• Point is similar to a Sharp

Upholstery – notably thicker and longer than other needles.  Although most are very long and straight, you can also find curved upholstery needles.  While meant to stitch on upholstered furniture and mattresses, also a good choice for hand tying quilts.

  • One size, purchase by length .  Straight are usually found 3″ to 12″ long, but the curved are typically 1 1/2″ to 6″ long.
  • Most common type has sharp point.  However, blunt points are also available.
  • Do not confuse with “Doll” needles
  • May be used anytime you are working with extremely thick, heavy fabrics or layers

Doll – used for sculpting fabric dolls.  While Doll needles may look similar to upholstery needles, there is a big difference.  Doll needles are thinner than upholstery needles.  Also, Doll needles have a finer, sharper point. These needles are great for adding “sculpted” features to faces and bodies of soft fabric dolls.

  • Typically one size so look to buy correct length
  • Usually available in 2″ to 7″  length
  • Somewhat sharp point
  • Great for adding features to stuffed animals and other fabric toys

sewing needles rocky mountain sewing and vacuum arvada littleton arora colorado springs denver

Tips for Hand Sewing Needles

  • Since most types of hand sewing needles are inexpensive, use a new one with each project.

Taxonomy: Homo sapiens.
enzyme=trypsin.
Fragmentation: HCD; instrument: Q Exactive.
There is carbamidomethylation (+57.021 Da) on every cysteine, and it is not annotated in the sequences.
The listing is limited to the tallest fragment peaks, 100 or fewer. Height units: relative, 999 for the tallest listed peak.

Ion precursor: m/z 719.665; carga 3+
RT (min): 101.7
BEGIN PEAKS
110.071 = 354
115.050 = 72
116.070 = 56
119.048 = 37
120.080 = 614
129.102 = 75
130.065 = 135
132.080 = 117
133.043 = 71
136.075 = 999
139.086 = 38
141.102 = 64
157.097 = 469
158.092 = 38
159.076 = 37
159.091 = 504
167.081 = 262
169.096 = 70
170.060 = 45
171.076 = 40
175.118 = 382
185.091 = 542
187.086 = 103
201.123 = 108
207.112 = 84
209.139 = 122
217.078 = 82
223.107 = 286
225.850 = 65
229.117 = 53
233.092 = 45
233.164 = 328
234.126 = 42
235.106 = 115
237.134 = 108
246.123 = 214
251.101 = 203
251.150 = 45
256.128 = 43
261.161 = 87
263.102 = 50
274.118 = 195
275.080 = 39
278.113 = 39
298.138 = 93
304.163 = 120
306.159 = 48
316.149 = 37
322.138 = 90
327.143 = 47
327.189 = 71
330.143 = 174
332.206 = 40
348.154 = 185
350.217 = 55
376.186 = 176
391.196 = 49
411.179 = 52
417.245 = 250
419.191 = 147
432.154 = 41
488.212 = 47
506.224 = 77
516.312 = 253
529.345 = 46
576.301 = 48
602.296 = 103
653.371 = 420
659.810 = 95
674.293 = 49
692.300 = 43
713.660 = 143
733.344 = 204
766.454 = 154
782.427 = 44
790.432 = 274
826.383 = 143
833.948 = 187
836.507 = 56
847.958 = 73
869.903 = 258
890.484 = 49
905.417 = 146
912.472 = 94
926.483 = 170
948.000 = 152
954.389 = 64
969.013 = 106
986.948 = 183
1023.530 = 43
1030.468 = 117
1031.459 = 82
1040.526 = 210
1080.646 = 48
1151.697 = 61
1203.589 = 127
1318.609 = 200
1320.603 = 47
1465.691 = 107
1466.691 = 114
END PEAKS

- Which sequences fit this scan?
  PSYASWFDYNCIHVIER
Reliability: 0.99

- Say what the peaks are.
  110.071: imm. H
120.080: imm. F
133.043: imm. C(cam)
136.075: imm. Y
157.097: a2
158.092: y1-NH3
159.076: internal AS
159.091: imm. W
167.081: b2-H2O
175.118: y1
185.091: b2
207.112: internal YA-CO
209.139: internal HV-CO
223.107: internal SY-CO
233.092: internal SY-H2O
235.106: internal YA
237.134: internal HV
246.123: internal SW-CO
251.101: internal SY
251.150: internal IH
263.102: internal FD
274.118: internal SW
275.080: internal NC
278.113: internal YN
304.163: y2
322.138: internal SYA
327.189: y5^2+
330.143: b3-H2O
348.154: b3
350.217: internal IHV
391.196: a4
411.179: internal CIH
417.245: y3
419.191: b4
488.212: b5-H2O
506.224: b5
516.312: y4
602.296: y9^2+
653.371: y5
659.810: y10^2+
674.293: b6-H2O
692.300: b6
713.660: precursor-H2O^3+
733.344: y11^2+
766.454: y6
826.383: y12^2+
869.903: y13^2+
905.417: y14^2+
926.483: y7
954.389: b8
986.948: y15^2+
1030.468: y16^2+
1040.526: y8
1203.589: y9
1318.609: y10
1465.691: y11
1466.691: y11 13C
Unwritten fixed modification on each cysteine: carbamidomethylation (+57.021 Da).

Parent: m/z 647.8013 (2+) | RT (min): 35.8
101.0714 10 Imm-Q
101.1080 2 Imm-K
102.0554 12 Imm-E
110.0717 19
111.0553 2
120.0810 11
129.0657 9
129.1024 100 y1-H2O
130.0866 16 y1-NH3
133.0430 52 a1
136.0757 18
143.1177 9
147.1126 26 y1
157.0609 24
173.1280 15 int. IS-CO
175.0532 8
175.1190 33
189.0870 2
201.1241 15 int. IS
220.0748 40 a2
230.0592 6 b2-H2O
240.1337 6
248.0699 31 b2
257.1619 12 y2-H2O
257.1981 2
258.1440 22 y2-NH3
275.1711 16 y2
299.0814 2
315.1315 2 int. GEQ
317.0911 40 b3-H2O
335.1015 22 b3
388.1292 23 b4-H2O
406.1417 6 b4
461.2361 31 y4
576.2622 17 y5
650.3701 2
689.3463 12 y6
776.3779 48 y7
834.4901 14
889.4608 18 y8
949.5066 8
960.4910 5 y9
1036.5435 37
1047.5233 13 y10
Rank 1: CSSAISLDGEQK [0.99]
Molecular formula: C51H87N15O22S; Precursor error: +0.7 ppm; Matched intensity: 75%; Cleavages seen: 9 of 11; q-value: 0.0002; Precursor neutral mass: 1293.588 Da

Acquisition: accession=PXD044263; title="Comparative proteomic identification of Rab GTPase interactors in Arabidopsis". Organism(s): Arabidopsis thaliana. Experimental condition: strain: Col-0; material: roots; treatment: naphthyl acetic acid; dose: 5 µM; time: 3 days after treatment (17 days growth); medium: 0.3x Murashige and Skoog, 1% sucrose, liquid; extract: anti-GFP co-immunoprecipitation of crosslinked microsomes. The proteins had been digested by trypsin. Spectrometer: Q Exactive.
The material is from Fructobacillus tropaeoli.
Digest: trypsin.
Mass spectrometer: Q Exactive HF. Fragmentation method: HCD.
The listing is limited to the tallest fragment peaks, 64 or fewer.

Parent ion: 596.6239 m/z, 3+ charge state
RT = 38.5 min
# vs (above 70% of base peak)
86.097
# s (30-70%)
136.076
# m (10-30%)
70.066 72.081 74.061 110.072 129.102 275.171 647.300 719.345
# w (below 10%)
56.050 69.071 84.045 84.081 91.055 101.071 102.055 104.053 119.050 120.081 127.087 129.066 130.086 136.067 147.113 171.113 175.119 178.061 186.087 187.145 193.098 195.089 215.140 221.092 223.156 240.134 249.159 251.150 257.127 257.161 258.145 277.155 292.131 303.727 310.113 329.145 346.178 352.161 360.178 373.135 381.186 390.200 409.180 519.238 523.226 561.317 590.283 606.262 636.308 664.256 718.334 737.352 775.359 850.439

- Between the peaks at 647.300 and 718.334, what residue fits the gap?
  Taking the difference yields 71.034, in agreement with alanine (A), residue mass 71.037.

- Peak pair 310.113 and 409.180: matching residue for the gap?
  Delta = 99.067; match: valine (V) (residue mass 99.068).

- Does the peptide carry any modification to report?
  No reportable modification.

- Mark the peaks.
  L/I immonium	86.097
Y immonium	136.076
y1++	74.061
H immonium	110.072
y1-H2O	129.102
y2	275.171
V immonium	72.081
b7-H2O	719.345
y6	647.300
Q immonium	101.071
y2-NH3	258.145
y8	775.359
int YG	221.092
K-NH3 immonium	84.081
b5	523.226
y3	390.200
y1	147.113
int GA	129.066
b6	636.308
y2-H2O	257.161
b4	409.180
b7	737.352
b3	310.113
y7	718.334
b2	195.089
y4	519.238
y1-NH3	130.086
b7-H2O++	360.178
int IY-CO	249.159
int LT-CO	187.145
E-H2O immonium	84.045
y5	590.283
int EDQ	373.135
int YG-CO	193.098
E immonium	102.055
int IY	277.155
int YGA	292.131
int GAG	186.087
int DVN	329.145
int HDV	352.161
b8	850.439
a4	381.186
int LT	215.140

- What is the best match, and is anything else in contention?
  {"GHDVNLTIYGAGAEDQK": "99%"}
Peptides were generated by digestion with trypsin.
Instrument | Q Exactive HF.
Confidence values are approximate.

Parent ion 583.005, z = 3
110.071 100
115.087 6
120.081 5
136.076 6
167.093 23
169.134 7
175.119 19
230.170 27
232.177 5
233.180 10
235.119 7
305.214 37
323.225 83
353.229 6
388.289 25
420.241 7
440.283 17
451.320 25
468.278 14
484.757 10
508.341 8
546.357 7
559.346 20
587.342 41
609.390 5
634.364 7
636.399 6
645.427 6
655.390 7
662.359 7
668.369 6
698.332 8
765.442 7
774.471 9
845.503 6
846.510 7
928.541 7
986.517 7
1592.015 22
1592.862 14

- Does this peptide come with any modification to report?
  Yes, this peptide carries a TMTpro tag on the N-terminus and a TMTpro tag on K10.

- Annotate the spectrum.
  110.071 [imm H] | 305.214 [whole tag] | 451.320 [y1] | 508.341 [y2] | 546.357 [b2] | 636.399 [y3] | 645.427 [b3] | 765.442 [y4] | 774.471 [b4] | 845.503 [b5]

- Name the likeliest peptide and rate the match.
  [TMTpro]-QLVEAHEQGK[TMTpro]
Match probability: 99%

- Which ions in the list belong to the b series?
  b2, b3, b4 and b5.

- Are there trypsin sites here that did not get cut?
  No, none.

• Store and sort your needles by size and type in a segmented, multi colored pin cushion.  Also, make sure to label each section on the pin cushion with a permanent fine point marker.  This will remind you what each section holds if you forget what color you assigned to which type and size needle.
  •  Best to buy new rather than try to sharpen needles, especially when they are so inexpensive.  Replacing also means more fun time to stitch!
  • Run your thread through beeswax AFTER threading the eye to help strengthen it.  This also prevents thread tangles while giving the thread a smoother pass through fabric.
  • Remember to choose the correct type of needle first, then the choose the right size for the fabric and thread.
  • Use a Thimble with hand sewing needles.  This will protect your fingertip and make hand sewing easier plus more comfortable!  Best tip for using a thimble it to make sure it fits.  A thimble fit rights if it’s just snug enough to keep from falling off.
  • Don’t be afraid to experiment with a variety of threads as well as various needle types.

Congratulations, you just completed a course in “sewing needlology”!  The next time you stand in front of the sewing needle display at your local store, you won’t be so confused!!!

Rocky Mountain Sewing and Vacuum

If you have any sewing questions, PLEASE ASK !!!!! You can submit questions to our website or ask one of our friendly staff members in our stores.

Rocky Mountain Sewing and Vaccum wants you to have a terrific sewing experience. Our cheerful and friendly staff strive to ensure you have a pleasant and smooth sewing journey.

We offer a variety of sewing technique as well as project classes.  And we offer FREE machine usage classes – no matter where you purchased your machine!!!!